Learn how you can manage and alleviate your current side effects while actively working to prevent a relapse or secondary cancer using evidence-based, non-toxic therapies.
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“The aim of following patients with cancer over many years is to catch tumors that recur, improve outcomes, even reveal important trends. However, long-term cancer follow-ups of long-term side effects require extensive human resources and will inevitably decrease over time.”
According to research, oncology believes long-term side effects are not worth tracking. I disagree. I can understand that following cancer patients/survivors for 20 or 30 years would be difficult. And expensive. The term used when cancer survivors disappear is “lost to follow-up.”
Let’s face it. Once an oncologist completes the active therapy component of his/her cancer journey, he/she has every reason to move on the the next cancer patient and not track the long-term and late stage side effects.
Be honest. Do you think it is your oncologist’s job/responsibility to track you months, years, even decades after you complete active therapies?
But how else would conventional oncology determine the risk of long-term, late stage side effects such as:
The answer to that question is simply that oncology cannot truthfully tell you what possible risks you have of developing long-term and late stage side effects. The study below explains that it is simply too expensive to track cancer survivors for more than about five (5) years.
If you read various studies that talk about the long-term and late stage side effects above, you will read authoritative pronouncements of each of them ending/healing in the months or years following your active cancer therapies.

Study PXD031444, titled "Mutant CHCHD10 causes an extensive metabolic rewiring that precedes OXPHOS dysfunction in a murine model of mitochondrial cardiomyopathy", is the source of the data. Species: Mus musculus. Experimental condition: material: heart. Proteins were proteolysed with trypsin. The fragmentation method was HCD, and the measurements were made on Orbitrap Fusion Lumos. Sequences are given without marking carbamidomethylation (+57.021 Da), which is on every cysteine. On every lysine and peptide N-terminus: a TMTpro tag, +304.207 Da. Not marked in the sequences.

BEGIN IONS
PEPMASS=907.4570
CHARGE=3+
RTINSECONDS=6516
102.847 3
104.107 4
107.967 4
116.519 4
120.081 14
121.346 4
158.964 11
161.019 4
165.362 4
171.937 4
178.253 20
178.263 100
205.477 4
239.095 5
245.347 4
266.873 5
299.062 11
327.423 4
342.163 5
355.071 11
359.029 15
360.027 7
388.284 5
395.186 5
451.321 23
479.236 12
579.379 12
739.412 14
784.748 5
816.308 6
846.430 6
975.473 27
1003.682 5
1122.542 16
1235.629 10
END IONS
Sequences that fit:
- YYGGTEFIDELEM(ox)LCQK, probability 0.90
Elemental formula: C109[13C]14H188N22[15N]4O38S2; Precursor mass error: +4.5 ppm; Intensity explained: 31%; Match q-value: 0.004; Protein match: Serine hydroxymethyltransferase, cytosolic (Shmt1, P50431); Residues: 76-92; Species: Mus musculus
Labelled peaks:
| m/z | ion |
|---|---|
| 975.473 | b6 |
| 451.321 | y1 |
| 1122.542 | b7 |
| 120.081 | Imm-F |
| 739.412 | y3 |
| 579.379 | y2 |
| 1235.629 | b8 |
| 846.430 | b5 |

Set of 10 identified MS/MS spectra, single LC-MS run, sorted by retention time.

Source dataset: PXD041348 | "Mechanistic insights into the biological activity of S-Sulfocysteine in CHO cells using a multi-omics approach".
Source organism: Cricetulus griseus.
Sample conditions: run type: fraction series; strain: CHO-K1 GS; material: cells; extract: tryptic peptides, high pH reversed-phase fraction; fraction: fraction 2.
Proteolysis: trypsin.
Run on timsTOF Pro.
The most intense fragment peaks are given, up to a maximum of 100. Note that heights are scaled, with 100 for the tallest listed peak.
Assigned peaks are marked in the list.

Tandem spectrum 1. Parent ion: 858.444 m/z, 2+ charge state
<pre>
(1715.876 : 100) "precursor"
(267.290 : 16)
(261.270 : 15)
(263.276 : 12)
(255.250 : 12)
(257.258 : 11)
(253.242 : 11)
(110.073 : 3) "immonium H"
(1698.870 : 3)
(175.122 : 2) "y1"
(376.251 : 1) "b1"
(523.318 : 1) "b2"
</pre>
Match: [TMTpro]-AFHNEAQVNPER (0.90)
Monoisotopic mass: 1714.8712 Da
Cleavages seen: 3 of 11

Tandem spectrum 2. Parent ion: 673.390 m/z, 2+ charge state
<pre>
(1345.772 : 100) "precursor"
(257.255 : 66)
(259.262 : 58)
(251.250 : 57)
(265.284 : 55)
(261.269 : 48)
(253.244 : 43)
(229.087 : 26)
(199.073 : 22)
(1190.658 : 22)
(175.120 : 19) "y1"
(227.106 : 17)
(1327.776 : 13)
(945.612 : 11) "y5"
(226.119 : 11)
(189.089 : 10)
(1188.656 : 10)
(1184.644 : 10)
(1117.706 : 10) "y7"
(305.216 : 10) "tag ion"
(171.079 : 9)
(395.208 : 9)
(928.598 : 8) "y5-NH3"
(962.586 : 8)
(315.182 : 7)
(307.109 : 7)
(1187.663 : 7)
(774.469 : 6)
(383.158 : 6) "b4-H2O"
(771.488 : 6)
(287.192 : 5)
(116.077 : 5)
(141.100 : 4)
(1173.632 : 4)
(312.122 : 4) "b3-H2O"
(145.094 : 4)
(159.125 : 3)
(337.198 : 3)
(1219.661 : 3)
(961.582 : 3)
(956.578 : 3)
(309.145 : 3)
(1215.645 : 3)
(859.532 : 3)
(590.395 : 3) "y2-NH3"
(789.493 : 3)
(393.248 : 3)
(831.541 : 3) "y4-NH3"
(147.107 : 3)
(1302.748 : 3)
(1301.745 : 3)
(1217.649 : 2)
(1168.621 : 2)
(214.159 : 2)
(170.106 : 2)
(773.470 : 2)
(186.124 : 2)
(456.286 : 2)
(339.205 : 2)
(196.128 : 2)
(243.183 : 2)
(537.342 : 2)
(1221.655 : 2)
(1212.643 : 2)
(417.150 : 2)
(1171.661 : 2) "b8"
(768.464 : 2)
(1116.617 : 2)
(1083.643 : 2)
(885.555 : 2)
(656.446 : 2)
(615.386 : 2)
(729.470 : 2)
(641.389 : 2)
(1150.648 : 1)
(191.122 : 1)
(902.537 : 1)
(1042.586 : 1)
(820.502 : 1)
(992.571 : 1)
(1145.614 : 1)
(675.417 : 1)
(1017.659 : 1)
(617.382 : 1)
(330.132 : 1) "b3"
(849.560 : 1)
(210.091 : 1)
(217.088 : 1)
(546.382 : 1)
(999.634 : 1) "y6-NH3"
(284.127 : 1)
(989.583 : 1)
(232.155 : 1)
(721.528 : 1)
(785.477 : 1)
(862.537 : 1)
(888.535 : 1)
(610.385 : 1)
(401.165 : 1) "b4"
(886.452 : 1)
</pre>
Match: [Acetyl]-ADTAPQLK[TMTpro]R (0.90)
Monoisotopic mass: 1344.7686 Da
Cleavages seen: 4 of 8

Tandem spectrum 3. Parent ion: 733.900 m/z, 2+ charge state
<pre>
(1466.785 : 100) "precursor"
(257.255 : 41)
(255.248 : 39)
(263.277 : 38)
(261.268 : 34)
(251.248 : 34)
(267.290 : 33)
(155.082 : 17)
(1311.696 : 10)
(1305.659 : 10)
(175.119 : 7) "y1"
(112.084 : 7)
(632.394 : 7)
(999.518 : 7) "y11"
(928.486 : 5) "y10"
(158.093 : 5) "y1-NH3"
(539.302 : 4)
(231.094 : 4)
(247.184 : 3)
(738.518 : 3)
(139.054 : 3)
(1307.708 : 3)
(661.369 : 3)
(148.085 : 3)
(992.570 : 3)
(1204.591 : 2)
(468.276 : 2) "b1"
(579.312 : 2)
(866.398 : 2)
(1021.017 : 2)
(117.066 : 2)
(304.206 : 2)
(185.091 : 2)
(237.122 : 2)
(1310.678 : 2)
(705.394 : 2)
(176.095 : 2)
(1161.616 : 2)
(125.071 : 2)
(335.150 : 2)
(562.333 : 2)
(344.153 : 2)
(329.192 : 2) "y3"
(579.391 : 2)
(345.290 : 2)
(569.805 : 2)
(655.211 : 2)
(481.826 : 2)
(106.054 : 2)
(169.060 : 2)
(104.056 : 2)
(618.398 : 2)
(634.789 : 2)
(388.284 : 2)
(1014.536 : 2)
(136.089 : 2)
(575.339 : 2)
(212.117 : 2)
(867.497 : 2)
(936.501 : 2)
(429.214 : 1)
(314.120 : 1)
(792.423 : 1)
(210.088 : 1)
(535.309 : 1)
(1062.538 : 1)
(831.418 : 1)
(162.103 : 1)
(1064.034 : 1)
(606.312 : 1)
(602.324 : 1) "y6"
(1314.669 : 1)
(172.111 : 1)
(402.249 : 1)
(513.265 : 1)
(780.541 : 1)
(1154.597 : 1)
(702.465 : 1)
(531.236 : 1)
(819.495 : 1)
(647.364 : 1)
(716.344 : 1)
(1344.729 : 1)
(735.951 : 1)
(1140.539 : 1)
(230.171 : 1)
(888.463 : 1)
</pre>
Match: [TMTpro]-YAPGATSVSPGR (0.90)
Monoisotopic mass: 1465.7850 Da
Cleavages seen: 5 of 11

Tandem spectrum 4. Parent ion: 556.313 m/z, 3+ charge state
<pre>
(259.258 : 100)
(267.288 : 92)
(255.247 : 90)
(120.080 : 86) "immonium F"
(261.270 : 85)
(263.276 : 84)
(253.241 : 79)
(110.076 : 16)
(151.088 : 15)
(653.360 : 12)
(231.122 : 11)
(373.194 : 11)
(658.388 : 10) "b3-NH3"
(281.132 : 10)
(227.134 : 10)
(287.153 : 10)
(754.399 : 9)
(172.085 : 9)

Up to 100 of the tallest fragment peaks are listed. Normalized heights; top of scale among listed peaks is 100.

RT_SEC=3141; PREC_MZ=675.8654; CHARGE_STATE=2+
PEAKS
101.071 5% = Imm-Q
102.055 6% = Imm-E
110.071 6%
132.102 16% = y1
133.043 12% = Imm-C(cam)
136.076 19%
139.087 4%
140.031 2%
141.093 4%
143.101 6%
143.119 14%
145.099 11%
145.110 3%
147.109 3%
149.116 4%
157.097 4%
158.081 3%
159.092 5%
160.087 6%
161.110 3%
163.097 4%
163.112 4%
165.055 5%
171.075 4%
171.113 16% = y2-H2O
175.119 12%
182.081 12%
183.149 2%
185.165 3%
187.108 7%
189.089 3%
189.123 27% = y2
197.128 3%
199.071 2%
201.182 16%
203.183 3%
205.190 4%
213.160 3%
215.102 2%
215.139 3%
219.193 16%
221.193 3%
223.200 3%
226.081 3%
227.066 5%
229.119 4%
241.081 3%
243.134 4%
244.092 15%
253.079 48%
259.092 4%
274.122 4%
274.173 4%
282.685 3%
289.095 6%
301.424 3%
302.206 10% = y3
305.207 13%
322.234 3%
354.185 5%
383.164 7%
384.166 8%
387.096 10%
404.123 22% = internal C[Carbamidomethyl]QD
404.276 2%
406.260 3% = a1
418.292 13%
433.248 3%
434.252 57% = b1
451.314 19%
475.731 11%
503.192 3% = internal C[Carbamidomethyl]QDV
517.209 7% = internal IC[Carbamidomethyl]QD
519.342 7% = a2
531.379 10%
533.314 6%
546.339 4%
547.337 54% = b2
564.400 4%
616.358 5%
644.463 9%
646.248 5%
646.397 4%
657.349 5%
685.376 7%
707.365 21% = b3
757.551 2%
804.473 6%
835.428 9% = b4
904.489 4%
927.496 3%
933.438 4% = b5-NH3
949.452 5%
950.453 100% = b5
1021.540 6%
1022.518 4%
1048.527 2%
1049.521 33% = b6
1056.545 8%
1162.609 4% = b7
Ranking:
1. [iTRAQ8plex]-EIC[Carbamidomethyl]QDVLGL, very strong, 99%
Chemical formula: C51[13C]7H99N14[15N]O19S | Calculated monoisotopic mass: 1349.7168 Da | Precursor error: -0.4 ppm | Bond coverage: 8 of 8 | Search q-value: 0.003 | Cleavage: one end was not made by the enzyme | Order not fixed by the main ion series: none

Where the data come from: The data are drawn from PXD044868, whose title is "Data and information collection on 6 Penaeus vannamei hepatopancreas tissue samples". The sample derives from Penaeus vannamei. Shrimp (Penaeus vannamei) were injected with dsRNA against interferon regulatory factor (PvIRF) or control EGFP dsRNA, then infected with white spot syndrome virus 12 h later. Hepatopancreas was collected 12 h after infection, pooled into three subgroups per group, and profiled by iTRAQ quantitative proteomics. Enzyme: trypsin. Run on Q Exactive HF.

Please understand that, according to the study linked below, all of those authoritative pronouncements are based on guesses, assumptions and bias. In short, they are based on anything but evidence-based practice.
I am a long-term cancer survivor. I was diagnosed with cancer in 1994 and underwent surgery, radiation, chemotherapy and autologous stem cell transplant all in 1995. I live with all of the side effect listed above. I have stabilized them all and have even improved or healed many of them with the use of evidence-based non-conventional, non-toxic treatments.
But nothing I do, no therapy plan of mine ever came from conventional oncology. Because, according to the study linked below, conventional oncology has no real understanding of late stage and long-term side effects.
Don’t misunderstand me. Conventional oncology’s job is to treat your cancer. Period. And in all fairness, conventional oncology does a great job diagnosing, staging, etc. the more than 200 different types of cancer. Long-term and late stage side effect identification and treatment just is not in their lexicon.
I am saying two things:
If you would like to learn more about managing short, long-term and late stage side effects from surgery, chemotherapy and radiation, scroll down the page, post a question or comment. I will reply to you ASAP.
Chemotherapy-induced Cardiomyopathy and Cardio-toxicity Explained
“The aim of following patients with cancer over many years is to catch tumors that recur, improve outcomes, even reveal important trends. However, long-term cancer follow-ups require extensive human resources and will inevitably decrease over time.
A recent analysis of lifetime follow-up data in the National Cancer Database (NCDB) explored this question. The study, published October 24 in Annals of Surgical Oncology, evaluated the completeness of data collected between 1989 and 2014 and estimated the hours required to compile it.
The researchers found that the proportion of patients lost to follow-up accelerated significantly over the 25-year study period.
Despite the waning numbers, the effort to track these patients remained substantial. In 2014, for instance, more than half a million hours were spent performing follow-up on about 2 million patients diagnosed at least 15 years ago.
The progressive decline in patients who receive follow-up year after year “has multiple negative effects on data quality, including reduced statistical power and increased risk of study bias if participants who are lost to follow-up differ from those who are not,” the authors write. Plus, “the amount of effort dedicated to patient follow-up appears to be significant.”
Still, the value of long-term cancer follow-ups is not in question, according to Maria Alma Rodriguez, MD, professor of medicine at the University of Texas MD Anderson Cancer Center in Houston. “Pediatric oncologists learned tremendously from following childhood patients into adulthood,” said Rodriguez, who wasn’t involved in the study.